Correct me if I'm wrong but you're saying:

It's logically incoherent yet realistically applicable?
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Posted 2/8/08

excalion wrote:


HayatellAyasaki wrote:

Obviously we would only answer that under our own frame of reference. It is easy to agree with it, but if we go deeper in detail, and thinking about it objectively, it would make much of a difference.Truth relativism applies to itself, due the fact that we are following it, without knowing, or actually follow it completely. It violates itself as a law, yet not as a fact from the points of view.


Correct me if I'm wrong but you're saying:

It's logically incoherent yet realistically applicable?


Certainly yes.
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Posted 2/8/08

Omok wrote:

Personally, I believe in that theory. Though in a sense, you can say truths and lies are like the colour black and white...they're a shade. Same applies to truth and lie. Its a shade. theres' never 100% of one, and there's never "100"% of another. Meaning, there will always be black in white, and white in black.

as for that theory being "true" or not. Its really depending on /what/ its not like you can decline the fact that "1+1=2" unless you're saying 2 is lying?

much alike to what the theory is saying; which is "everything is relativity". This "theory" is also the same. you can't label it /just/ truth, but of course, you can't label it /just/ lie.

in a way, all you have to do, is only look at the truth but ignore the /lie/ and thus "truth". Though there's no such thing as "truth" nor "just" because its very relative.


The..shady region of 'truth' you are referring to is called 'contingent truths' they are things that may or may not be, and can be right of wrong, we are not sure. An example of this would be like..."there is a teapot in orbit around the sun." Is it true? Probably not. But is it possible? Indeed it is.

But there exists a set of truths that are logically necessity/impossible. Like my example in another thread, there can logically be no such thing as a round square, based on the definitions we give what is 'round' and a definition which we give 'square'. (like your example of 1 + 1 = 2)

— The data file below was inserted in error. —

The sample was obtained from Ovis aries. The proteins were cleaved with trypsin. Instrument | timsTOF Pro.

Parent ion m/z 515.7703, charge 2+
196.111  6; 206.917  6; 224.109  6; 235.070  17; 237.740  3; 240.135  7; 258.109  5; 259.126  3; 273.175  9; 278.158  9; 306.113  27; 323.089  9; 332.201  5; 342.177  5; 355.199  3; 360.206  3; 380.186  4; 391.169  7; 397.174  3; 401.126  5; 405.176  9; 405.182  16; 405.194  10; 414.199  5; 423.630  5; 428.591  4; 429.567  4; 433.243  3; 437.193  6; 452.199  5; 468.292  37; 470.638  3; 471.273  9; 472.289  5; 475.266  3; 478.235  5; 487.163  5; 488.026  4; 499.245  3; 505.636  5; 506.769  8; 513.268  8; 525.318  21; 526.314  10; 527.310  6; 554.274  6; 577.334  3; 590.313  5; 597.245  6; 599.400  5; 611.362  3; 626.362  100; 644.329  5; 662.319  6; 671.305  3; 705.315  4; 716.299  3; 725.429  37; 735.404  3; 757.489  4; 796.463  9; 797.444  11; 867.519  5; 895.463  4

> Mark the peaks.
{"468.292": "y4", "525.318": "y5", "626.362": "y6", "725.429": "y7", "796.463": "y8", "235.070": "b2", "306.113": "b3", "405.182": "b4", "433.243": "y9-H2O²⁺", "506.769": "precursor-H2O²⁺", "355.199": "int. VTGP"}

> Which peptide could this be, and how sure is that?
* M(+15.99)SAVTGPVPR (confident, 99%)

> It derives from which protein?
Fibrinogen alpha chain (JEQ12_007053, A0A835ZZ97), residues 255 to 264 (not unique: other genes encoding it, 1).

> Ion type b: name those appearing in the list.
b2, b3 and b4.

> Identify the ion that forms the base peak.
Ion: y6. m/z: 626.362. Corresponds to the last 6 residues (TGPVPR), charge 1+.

So we have to think carefully. Is Truth relativism a logical contingency or a logical necessity/impossibility?

If it is indeed a logical contingency however, then we do not know of its truthfulness. Therefor believing in such a thing is having faith. Now, the parallel I wish to draw is with faith in various other things. Many atheists believe in relativism. Would that not be contradictory?

So point I wish to make: Do we really THINK about all the information we're fed? Or do we just assume it correct if it sounds good, like mindless sheep?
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Posted 2/8/08
You could resolve it by adding the exception of itself, i.e. 'There are no absolutes but this one.'

But it seems more accurate to say that no absolutes are personally known at the moment. Perhaps you or someone else is aware of them, but I am not. Thus it becomes "absolutes may exist, but I do not know them," which is essentially the same as "there are no absolutes" when it comes to the individual. If I don't know them or even that some exist, why should I follow one in particular? The only thing that might change is an attempt to determine an absolute versus an abandonment of the whole affair.

You could also argue that the very notion of an absolute is flawed or that the problem you raise is purely linguistic in nature, like "This sentence is false." Language isn't perfect.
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Posted 2/8/08
You will have to seriously think first, what kind of person you are. Frankly, there are two kind of person for me -and I say, 'me.'- The one that believes in what he knows, proven facts usually, and the one that believes in what he thinks is correct.